January 24: Happy Birthday Daniel Auteuil and John Belushi


Daniel Auteuil, one of the leading stars of French cinema for nearly 40 years, is turning 67 today.  He is a twelve-time nominee for the Cesar Award for Best Actor, winning twice.  He first won for the 1986 duology of Jean de Florette and Manon des sources; he played the central role of Ugolin Soubeyran in both films.  He was then honored a second time for the 1999 romantic drama Girl on the Bridge, where he played the knife-thrower Gabor, who tries to save a suicidal young woman.

A few of Auteuil’s other notable film roles have included playing Henri of Navarre, the future Henri IV of France, in La Reine Margot, and the heroic swordmaster Lagardère in the romantic swashbuckler Le Bossu.  He has also won a pair of European Film Awards for Best Actor, for the romantic drama A Heart in Winter and the psychological thriller Caché.

John Belushi (1949-1982), somewhat like our recent headliner Janis Joplin, had a very meteoric career, short but heavy on impact.  He joined the Chicago-based comedy troupe Second City in the early 1970s, and in 1975 became one of the original cast members of Saturday Night Live.  It was on SNL that he and Dan Aykroyd developed a set of musical sketches centered around Jake and Elwood Blues, who then moved to the big screen in 1980 for the second of Belushi’s two most remembered movies, The Blues Brothers.  The first of the two, from 2 years earlier, was Animal House:

And then, just like that meteor, he was gone, dead at 33 of drug intoxication when someone gave him a “speedball,” a mix of cocaine and heroin.

Matthew Lillard, who turns 47, had a major role in Scream and then played Shaggy in the two live-action Scooby-Doo films, and went on to voice the character for a wide variety if films and television productions.  Phil Lamarr, who is 50, is also best known as a voice actor, with a very long filmography that includes work on Futurama, Samurai Jack, Family Guy, and much more.  He also appeared on MadTV for its first five seasons.  Ed Helms, who celebrates his 43rd, played Andy Bernard on the US version of The Office and Stuart Price in the Hangover films.  Carrie Coon, who is turning 36, was a Tony nominee for a revival of Who’s Afraid of Virginia Woolf?, currently stars on HBO’s The Leftovers, and had a major supporting role in Gone GirlMischa Barton, who appeared in films like Skipped Parts and Lost and Delirious and starred on The O.C. as Marissa Cooper, before becoming better known for her various legal and medical issues, turns 31.  Mary Lou Retton, our sports birthday for today, was the first American to win the women’s all around gold medal in Olympic gymnastics in 1984.  She is 49 today.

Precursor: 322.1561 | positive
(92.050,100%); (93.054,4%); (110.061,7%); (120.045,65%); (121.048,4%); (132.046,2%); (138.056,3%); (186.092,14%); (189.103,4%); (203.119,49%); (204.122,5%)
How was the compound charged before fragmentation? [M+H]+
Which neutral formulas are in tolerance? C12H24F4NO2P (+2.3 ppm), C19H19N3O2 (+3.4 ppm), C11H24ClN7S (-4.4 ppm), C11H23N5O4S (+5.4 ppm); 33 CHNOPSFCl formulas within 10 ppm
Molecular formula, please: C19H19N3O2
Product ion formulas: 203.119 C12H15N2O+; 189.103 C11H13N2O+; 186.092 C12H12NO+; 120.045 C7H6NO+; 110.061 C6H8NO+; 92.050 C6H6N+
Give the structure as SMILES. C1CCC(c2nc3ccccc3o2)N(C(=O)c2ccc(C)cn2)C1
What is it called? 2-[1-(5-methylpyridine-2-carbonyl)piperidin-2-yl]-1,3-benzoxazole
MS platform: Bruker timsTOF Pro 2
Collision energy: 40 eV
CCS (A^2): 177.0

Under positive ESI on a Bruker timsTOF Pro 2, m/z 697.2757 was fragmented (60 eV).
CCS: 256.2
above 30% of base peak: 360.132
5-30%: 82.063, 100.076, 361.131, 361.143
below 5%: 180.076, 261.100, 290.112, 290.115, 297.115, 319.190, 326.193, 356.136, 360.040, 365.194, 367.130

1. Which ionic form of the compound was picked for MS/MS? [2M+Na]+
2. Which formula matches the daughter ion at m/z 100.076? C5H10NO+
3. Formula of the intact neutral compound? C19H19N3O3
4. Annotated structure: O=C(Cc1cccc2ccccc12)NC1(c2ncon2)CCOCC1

Michael Ontkean, who turns 71 today, starred on ABC’s The Rookies in the early seventies and played Sheriff Harry S. Truman on Twin PeaksNastassja Kinski, who is celebrating her 56th, won a Golden Globe for the 1979 film Tess, and starred in films like Cat People and Paris, Texas.

Besides Daniel Auteuil, we have three additional birthdays from French film today.  Julie Dreyfus, known to American audiences from her roles in Kill Bill, Vol 1, and Inglorious Basterds, turns 51 today.  Karin Viard, who is known for films such as Delicatessen, La Séparation (where she appeared with Auteuil), and her Cesar-winning performances in L’Emploi du temps and Summer Things, was born the same day as Dreyfus.  Michel Serrault (1928-2007), who worked in French film for over 50 years, was known for his lead roles in La Cage aux Folles (which brought him his first of three Cesar awards) and its sequels.

Neil Diamond, who turns 76, has sold in the neighborhood of 100 million records in his career.  The pop-rock singer-songwriter got his start working at the famous Brill Building in the early sixties, and wrote several songs for The Monkees.  He had his first charted single, “Solitary Man,” in 1966, and was a regular presence in the Hot 100 through the early eighties.  As recently as 2014, his album Melody Road reached #3 on the Billboard 200.  If you are a part of Red Sox Nation, you undoubtedly know at least one of his biggest hits:

Ray Stevens, who is 78 today, won a pair of Grammys in the seventies for his recordings of “Everything is Beautiful,” which he wrote, and “Misty,” written by Erroll Garner.  Warren Zevon (1947-2003) had a major hit in 1978 with “Werewolves of London,” and also wrote hits for other performers, such as Linda Ronstadt’s “Poor Poor Pitiful Me” and “Hasten Down the Wind.”